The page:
"As administrator of the Environmental Protection Agency, she should be applauded for all she has done to advance biofuels and a cleaner, better environment. Growth Energy wishes her well and thanks her for her tireless work during her time at the EPA."
Renewable Fuels Association President and Chief Executive Officer Bob Dinneen said in a statement, "Administrator Jackson put into action the Obama administration's commitment to ethanol and other biofuels. During her tenure, she cleared the way for E15 giving consumers more choice and savings at the gas pump and she protected the progress that has been made in reducing our dependence of foreign oil by recognizing the importance and inherent flexibility of the RFS.
"The ethanol industry thanks her for her service and looks forward to working with her successor to continue the growth of America's domestic renewable fuels industry."
U.S. Agriculture Secretary Tom Vilsack lauded Jackson's efforts in reaching out to U.S. farmers.
"Lisa Jackson has served our country well as she balanced improving the environment and the health of the American people - while ensuring our country's economic competitiveness - because they are intrinsically linked," Vilsack said in a statement.
"Throughout her tenure, she listened to stakeholders, including farmers and ranchers, and took their concerns into account while considering policies that impacted rural America. She was a friend to me and to those who live and work in rural America and her leadership will be missed."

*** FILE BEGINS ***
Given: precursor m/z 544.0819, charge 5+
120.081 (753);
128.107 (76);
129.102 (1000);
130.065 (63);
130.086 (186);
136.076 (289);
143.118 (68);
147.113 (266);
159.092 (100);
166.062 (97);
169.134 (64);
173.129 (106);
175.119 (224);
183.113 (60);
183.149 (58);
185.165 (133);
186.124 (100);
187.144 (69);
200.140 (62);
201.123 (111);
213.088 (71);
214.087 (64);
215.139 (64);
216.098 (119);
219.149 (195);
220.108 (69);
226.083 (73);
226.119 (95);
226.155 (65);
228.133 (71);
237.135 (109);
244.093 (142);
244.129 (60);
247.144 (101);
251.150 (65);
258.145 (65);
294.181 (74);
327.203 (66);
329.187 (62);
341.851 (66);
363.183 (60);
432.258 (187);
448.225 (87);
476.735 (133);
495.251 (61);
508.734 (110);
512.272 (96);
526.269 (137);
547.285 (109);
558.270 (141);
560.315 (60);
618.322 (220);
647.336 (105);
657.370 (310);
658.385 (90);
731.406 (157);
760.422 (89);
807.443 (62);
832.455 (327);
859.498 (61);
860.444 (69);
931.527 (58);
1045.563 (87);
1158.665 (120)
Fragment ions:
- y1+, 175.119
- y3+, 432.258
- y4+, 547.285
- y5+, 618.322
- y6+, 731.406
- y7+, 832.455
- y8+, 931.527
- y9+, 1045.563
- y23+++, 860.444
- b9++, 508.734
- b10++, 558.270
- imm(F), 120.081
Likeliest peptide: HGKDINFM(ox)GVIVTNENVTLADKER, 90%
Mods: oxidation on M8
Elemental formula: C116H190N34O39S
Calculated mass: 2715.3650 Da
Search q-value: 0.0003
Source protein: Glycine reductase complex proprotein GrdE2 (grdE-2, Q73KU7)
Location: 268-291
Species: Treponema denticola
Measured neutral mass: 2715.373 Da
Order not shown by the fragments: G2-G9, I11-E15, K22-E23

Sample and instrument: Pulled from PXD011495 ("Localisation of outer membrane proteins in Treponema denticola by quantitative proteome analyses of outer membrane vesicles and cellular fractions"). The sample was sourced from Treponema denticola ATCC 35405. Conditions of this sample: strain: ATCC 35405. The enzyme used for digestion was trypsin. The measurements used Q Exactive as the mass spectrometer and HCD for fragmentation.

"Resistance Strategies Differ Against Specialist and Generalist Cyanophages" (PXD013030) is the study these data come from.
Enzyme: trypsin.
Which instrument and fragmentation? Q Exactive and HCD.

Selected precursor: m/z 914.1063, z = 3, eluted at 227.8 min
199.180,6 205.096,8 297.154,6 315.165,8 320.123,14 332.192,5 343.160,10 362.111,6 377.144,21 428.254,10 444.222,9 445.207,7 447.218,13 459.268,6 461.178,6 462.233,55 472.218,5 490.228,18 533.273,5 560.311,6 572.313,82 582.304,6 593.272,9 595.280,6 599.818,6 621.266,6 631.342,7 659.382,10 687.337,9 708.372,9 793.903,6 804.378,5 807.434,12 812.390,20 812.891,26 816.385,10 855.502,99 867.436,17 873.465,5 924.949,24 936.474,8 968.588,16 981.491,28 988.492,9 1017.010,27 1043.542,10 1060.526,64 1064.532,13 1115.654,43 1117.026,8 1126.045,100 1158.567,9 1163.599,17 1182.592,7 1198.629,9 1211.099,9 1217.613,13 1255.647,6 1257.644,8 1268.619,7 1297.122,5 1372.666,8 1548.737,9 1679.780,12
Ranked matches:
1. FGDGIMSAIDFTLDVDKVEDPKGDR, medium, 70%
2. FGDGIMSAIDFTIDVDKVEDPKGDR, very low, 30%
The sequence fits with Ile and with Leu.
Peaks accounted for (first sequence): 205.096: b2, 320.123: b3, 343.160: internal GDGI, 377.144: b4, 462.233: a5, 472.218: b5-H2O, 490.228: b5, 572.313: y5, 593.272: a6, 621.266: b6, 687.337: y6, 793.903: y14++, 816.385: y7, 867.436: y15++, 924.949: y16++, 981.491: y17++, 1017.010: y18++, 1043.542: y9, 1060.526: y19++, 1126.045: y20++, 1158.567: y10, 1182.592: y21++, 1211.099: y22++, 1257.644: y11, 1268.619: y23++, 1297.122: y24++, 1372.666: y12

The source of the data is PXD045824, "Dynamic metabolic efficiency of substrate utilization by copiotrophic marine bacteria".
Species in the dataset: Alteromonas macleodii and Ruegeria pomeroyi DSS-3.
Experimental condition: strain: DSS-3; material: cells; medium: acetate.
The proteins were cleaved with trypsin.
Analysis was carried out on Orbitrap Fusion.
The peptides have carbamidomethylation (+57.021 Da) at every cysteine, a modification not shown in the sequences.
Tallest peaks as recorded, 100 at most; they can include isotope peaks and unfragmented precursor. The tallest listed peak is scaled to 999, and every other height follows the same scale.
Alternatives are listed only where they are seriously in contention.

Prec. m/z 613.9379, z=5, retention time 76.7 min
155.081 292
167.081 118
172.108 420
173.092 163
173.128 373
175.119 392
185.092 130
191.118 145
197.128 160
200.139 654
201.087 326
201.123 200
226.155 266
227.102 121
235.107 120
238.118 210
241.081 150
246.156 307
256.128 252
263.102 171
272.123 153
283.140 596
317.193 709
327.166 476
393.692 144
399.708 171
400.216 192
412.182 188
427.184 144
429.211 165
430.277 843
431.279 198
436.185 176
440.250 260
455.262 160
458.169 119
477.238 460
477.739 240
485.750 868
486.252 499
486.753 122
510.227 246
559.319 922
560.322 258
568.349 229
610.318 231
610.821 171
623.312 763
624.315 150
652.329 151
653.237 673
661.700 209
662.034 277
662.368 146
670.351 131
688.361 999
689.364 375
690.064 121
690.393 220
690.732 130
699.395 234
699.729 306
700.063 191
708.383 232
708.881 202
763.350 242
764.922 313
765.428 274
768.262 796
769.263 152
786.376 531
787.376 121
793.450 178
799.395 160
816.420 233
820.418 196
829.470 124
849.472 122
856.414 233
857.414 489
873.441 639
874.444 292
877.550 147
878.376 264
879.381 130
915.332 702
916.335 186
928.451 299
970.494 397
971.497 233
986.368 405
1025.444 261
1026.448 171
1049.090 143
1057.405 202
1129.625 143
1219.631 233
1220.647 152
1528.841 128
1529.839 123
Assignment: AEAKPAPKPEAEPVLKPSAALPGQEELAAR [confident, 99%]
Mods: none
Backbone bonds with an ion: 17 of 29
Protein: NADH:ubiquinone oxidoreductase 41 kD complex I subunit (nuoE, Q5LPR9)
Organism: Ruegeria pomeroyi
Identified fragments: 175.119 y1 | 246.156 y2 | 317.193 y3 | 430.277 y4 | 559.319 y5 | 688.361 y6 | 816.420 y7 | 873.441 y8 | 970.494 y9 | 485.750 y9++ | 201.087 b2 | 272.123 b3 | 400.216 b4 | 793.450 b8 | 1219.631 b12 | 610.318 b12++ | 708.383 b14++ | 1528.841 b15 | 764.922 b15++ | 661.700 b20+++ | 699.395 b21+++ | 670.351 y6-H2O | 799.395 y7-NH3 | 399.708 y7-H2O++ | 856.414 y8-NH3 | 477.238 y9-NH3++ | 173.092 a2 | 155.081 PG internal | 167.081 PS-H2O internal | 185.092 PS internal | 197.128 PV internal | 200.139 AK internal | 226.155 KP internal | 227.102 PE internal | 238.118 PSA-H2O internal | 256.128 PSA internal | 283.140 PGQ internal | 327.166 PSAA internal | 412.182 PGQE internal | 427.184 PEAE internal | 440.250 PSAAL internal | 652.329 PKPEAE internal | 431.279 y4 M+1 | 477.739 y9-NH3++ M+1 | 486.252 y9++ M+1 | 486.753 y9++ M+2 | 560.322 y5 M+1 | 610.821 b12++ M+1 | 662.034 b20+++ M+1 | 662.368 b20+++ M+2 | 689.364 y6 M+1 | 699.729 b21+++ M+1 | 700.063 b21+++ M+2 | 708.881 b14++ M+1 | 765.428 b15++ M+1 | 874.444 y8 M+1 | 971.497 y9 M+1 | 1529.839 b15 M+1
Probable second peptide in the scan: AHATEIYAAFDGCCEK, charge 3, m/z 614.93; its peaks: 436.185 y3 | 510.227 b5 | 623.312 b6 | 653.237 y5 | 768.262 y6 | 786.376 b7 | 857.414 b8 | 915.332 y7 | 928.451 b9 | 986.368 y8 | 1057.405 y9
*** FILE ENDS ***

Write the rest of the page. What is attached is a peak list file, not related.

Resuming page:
During the past four years Republicans in the House of Representatives grilled Jackson in open testimony before Congress about EPA's work. In particular, Republicans contended that expanded EPA regulations were a burden to the economy, and the House made legislative attempts to reign in the agency.
In a written statement Jackson said she was pleased with the direction EPA has taken.
"As the president said earlier this year when he addressed EPA's employees, 'You help make sure the air we breathe, the water we drink, the food we eat are safe. You help protect the environment not just for our children but their children. And you keep us moving toward energy independence. We have made historic progress on all these fronts,'" she said.
"So, I will leave the EPA confident the ship is sailing in the right direction, and ready in my own life for new challenges, time with my family and new opportunities to make a difference."
The president offered a brief statement regarding Jackson's resignation, but said nothing about who he would appoint to the post:
"Under her leadership, the EPA has taken sensible and important steps to protect the air we breathe and the water we drink, including implementing the first national standard for harmful mercury pollution, taking important action to combat climate change under the Clean Air Act and playing a key role in establishing historic fuel economy standards that will save the average American family thousands of dollars at the pump, while also slashing carbon pollution."